“… She once revealed to me that her greatest struggle was trying to get rid of her contempt for others who are not ‘perfect‘. Until I realized that the church is her and she is the church, that the church is a cult, and that if it is dangerous for me, an outsider, it is dangerous for her, I did not understand anything of my friend. I did not understand either the contempt she has for me because I am not ‘perfect’ according to her standards, and also, I am not saved, because I am not Mormon. Even before the end of out friendship I would often joke to people that my largest fear was that if I died first she would convert me after my death to her religion, because whether this was a real sentiment or not (I know now it was not) she has often told me I am like a member of her family. I was shocked when she told me that after death conversion was possible for people who weren’t Mormon in life….

Her oldest son is now in that same phase, with the life being sucked out of him. His contempt for adults is not hidden, like hers was, but he openly insults them. He openly insulted me for most of my stay until he saw that I was not trying to enforce rules on him and wanted to listen to him and hear what he had to say. He has been kept out of school for his ‘behavioral problems’ and she encourages him to be defiant, because she sees it as an extension of her Mormon ‘outsider’ status, and an extension of her ‘superior to the school system’ status. She does not see that his hostility to mindless rules comes from the robot life he lives. He is angry about it but cannot enunciate it. He is able to read at a high level and coordinate care for his siblings. His problems are not a ‘disorder’ but an honest reaction to his strange home life.

Only one of my friend’s seven children has NOT been diagnosed with a mental or physiological disorder. I see this, except for the two who have dyslexia, not as an actual reality, but a reflection of my friend’s need to pathologize everything that is not ‘perfect’. So she is the only ‘normal’, perfect person in her family, the only one who, even though it is still sucking the life out of her, will never give up on her religion. I think she is megalomaniac. But Mormonism encourages megalomania, I can see that much. Because she will be a goddess in her next life, and people will worship her. Or her husband, or her through her husband – except for the sexism of it, I really don’t get it.”…”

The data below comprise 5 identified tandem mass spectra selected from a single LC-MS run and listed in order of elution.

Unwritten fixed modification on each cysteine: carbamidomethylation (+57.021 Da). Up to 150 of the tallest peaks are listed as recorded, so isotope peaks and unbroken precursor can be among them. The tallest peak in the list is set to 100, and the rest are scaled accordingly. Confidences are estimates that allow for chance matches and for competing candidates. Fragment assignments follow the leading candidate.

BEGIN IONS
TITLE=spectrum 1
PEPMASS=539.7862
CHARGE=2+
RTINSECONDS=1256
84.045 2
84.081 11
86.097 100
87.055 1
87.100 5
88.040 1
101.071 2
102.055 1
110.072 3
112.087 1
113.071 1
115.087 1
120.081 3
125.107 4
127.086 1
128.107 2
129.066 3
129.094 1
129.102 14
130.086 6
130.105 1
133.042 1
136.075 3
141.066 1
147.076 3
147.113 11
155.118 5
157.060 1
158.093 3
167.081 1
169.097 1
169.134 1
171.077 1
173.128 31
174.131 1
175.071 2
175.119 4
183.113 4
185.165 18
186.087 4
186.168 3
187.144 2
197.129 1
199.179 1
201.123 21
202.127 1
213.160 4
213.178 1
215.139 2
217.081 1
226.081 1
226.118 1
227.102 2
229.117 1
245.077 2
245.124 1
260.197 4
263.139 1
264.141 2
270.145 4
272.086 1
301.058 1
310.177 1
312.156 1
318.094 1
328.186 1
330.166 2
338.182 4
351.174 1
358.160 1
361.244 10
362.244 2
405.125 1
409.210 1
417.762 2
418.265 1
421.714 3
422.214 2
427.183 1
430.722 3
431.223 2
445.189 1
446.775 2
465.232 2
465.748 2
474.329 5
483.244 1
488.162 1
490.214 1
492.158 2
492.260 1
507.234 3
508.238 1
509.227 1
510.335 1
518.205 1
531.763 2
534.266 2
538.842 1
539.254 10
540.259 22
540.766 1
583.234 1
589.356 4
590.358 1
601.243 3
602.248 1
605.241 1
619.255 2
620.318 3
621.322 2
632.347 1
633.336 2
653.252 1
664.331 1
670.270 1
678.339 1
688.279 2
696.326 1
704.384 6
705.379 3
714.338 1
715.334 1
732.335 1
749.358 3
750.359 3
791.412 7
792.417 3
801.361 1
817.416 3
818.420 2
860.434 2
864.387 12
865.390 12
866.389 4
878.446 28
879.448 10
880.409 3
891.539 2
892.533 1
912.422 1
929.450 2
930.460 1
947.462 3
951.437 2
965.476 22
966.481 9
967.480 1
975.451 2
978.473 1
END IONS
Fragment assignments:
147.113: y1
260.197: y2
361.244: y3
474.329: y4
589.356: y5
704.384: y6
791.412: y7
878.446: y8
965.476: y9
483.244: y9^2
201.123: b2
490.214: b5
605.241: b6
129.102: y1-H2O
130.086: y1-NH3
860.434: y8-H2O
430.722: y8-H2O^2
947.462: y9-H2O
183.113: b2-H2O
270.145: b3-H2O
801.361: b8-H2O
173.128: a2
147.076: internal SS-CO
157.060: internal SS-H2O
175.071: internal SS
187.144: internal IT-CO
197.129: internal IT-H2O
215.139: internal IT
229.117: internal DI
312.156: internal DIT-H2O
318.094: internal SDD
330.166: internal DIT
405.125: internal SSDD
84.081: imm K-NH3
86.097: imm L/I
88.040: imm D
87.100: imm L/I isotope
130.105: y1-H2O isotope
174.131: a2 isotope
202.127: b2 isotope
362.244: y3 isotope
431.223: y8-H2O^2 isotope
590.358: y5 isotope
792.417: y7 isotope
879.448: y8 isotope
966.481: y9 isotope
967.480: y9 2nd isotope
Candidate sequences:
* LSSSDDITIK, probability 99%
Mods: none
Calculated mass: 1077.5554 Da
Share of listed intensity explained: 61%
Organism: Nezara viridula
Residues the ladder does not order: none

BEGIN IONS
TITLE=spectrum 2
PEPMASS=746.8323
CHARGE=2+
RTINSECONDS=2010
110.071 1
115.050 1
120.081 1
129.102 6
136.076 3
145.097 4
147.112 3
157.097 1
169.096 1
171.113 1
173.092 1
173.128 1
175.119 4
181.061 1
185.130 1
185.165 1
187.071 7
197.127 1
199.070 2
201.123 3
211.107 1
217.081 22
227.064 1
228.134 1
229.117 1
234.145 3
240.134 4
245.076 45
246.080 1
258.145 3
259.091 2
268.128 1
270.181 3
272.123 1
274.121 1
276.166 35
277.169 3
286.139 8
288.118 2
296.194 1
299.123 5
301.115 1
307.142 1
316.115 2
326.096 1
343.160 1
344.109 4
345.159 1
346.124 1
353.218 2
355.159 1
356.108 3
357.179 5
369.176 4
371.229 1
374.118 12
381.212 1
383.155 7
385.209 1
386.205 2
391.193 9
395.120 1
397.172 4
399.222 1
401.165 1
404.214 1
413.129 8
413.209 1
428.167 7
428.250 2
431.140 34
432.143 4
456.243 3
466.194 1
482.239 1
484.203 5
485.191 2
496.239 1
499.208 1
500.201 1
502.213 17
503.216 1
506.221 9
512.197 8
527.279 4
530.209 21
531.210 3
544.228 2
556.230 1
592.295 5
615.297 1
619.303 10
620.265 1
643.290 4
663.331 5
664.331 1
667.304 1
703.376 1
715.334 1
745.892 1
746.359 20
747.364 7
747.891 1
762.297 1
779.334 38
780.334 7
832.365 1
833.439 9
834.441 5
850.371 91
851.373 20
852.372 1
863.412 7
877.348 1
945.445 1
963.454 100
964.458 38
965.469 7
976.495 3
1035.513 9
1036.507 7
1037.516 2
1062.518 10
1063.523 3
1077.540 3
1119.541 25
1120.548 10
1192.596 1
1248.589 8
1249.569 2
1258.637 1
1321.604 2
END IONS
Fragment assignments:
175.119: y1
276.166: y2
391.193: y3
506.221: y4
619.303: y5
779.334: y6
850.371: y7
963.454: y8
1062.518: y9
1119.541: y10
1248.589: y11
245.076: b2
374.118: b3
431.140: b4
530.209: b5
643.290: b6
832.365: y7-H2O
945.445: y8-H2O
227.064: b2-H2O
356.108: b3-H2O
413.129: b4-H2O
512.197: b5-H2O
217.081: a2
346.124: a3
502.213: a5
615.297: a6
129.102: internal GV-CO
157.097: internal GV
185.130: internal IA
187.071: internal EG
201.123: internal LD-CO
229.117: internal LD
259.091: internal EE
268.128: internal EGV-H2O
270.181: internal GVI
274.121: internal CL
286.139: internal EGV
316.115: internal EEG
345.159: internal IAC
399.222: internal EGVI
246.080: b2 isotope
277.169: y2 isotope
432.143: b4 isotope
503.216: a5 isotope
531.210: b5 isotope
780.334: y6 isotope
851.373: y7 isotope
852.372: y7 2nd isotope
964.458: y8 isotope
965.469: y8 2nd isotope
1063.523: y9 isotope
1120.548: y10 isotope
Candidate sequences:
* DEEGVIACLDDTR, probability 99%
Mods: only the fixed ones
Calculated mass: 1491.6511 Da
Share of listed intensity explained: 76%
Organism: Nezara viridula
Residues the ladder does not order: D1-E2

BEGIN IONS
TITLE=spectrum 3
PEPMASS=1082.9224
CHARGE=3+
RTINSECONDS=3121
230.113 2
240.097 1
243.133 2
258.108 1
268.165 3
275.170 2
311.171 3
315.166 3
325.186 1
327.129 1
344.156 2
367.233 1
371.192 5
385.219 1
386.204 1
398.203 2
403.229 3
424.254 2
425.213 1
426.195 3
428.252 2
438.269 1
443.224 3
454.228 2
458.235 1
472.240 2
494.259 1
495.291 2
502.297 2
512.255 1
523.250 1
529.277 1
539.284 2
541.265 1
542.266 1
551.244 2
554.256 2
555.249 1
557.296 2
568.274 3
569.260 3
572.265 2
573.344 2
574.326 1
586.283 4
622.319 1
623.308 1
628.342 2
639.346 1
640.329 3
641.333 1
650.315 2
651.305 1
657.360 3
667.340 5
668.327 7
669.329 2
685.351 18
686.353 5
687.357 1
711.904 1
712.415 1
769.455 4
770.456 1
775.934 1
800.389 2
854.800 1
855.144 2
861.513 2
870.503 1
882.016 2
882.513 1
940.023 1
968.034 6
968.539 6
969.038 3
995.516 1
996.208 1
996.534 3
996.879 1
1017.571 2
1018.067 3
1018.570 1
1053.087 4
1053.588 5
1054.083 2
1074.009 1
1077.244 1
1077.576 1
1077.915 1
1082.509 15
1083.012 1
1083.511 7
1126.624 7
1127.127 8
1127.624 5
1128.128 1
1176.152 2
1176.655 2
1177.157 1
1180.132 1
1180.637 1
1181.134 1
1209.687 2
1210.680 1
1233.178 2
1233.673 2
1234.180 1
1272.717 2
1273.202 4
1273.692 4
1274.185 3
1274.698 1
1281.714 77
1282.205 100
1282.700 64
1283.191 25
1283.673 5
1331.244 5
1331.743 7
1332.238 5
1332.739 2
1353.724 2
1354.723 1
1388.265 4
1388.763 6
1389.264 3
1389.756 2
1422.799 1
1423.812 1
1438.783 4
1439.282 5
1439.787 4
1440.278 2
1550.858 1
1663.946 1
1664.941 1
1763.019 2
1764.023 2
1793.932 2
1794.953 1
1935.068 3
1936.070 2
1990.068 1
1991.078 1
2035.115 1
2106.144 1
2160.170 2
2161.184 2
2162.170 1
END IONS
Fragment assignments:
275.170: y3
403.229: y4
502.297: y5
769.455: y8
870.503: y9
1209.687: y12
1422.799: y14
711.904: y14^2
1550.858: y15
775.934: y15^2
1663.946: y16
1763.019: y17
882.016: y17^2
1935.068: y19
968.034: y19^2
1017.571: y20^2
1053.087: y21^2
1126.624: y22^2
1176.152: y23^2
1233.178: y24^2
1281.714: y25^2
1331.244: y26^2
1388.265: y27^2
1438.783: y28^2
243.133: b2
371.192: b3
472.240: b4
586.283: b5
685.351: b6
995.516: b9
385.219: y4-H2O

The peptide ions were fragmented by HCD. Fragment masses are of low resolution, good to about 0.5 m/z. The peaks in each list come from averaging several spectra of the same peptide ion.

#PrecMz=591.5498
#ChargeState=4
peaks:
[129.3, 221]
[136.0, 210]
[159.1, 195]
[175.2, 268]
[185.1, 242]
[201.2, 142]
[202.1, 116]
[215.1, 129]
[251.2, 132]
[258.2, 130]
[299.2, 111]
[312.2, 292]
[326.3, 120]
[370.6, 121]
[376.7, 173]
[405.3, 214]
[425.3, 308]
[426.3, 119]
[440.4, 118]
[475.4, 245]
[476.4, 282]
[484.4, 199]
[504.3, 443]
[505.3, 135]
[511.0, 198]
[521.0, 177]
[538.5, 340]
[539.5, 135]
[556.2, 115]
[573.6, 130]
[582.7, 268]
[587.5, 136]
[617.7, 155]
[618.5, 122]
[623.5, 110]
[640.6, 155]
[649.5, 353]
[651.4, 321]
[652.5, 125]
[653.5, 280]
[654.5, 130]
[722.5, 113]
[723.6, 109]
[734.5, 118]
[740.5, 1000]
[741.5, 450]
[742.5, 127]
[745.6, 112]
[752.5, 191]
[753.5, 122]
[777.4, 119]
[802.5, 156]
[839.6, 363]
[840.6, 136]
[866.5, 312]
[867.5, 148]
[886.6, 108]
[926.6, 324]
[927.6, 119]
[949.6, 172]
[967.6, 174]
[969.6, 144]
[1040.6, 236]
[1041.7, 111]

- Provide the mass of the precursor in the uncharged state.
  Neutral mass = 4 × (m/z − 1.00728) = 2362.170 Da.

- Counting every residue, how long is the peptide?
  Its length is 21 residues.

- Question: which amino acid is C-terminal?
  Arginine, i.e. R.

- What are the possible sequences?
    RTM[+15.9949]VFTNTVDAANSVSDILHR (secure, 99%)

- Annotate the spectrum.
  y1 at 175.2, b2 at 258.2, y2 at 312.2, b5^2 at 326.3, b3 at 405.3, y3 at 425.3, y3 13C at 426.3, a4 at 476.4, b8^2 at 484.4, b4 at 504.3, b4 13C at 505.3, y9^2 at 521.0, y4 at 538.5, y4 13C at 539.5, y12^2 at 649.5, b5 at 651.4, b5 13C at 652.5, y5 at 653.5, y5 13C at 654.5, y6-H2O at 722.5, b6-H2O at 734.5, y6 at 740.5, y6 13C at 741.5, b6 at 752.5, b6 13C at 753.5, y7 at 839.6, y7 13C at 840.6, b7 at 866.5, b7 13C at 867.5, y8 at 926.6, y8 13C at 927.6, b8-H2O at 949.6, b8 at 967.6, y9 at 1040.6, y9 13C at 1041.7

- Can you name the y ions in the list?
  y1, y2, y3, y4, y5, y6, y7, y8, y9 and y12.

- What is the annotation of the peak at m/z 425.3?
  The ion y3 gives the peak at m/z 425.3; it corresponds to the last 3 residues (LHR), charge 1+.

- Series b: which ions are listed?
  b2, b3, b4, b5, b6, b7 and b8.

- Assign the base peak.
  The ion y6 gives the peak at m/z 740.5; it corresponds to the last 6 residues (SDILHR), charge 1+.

This  is NOT to be a condemnation of the Mormon religion, rather an attempt to understand why Mitt Romney must constantly stress the perfection of his family and and sneer with contempt because Newt Gingrich has the courage to admit to his failures. It is my personal observation that families who emphasize their perfection usually have the worst problems. You might want to read this article, written by a LDS member about the psychological problems Mormon women have.

This is one of the things that bothers me about Mitt Romney. Do not consider this an indictment or a slam on his religion. It is not. The Pink Flamingo is simply trying to understand him. If he considers his “prefect” family part of his religious experience, that is one thing. If it is being used to damn Newt Gingrich, that is another thing entirely. If he is using his religious upbringing to slam Newt, that’s also a problem.


5 thoughts on “He Who Must Not Be Criticized

  1. On the other hand, the reason Mitt Romney’s quip describing Gingrich’s failure to make the Commonwealth of Virgina primary ballot — like Lucy in the Chocolate Factory — was funny, was because it really was funny! I never expected that good a one-liner from Mitt, but I appreciated it. My gut sense is that Presidents have to have a sense of humor, and that serious, highly accomplished people sometimes are incapable of demonstrating real humor.

    Also, I must say that my opinion is your attempt to smear LDS family life is really not funny, though I am sure you did not intend it to be. To be honest, the attempted generalizations are pretty “off putting.” But, hey, maybe that’s just me.

    I’m not a Mormon, nor is anyone in my family. In fact, I’ve know comparatively few Mormons in my life, some from back during the time I was in the service. But I have pretty much liked the Mormons I have known, including a man who I worked very closely with for several months during the time I was in a war zone in Viet-Nam.

    The two of us could not have been more diverse. And yet I respected him, his values, and most of all his commitment to his job, and to the troops we both served with, regardless of who they were.

    So I don’t go out looking for ways to smear Mormons . . .

  2. It was not my attempt to smear Mormons. I am trying to figure out this perfect family thing. I know a few members of the LDS church and like them very much. If you will check my sources on the information I have, they come from within the LDS church. There is a very serious problem with Mormon women and depression brought about by this drive for perfection. I used a LDS source for my information. He’s working with the church to try and deal with the problem. When you have 15% of women in a church in a state on anti-dep. there is a problem, somewhere.

    His Lucy quip was childish. I have never met a man who refers to Lucy. It’s a chick thing.


    P. S. My uncle has been married 3 times. Our favorite of his 3 ex-wives is Mormon. She has raised my cousin to be Mormon, so I’ve been around people of the LDS faith all of my life. Romney is so contrary to any of members of the LDS faith I’ve known that I find it strange.

  3. It wasn’t funny. I thought it was arrogant and petty. It also showed me that Mitt’s never watched Lucy in his life. If he had brought up Vitametavengamine, I might have thought that was funny.